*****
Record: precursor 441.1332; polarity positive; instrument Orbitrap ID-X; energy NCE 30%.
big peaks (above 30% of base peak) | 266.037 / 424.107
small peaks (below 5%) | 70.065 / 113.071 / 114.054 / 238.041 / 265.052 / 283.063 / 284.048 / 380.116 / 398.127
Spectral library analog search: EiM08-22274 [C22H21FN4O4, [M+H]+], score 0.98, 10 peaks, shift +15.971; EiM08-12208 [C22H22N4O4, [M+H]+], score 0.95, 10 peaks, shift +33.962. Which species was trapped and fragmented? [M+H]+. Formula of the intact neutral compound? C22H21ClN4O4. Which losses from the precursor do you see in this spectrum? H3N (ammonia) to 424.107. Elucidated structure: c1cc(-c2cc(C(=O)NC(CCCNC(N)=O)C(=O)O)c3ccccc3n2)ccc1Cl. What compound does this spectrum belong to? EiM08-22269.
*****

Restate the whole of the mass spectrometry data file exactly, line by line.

Record: precursor 441.1332; polarity positive; instrument Orbitrap ID-X; energy NCE 30%.
big peaks (above 30% of base peak) | 266.037 / 424.107
small peaks (below 5%) | 70.065 / 113.071 / 114.054 / 238.041 / 265.052 / 283.063 / 284.048 / 380.116 / 398.127
Spectral library analog search: EiM08-22274 [C22H21FN4O4, [M+H]+], score 0.98, 10 peaks, shift +15.971; EiM08-12208 [C22H22N4O4, [M+H]+], score 0.95, 10 peaks, shift +33.962. Which species was trapped and fragmented? [M+H]+. Formula of the intact neutral compound? C22H21ClN4O4. Which losses from the precursor do you see in this spectrum? H3N (ammonia) to 424.107. Elucidated structure: c1cc(-c2cc(C(=O)NC(CCCNC(N)=O)C(=O)O)c3ccccc3n2)ccc1Cl. What compound does this spectrum belong to? EiM08-22269.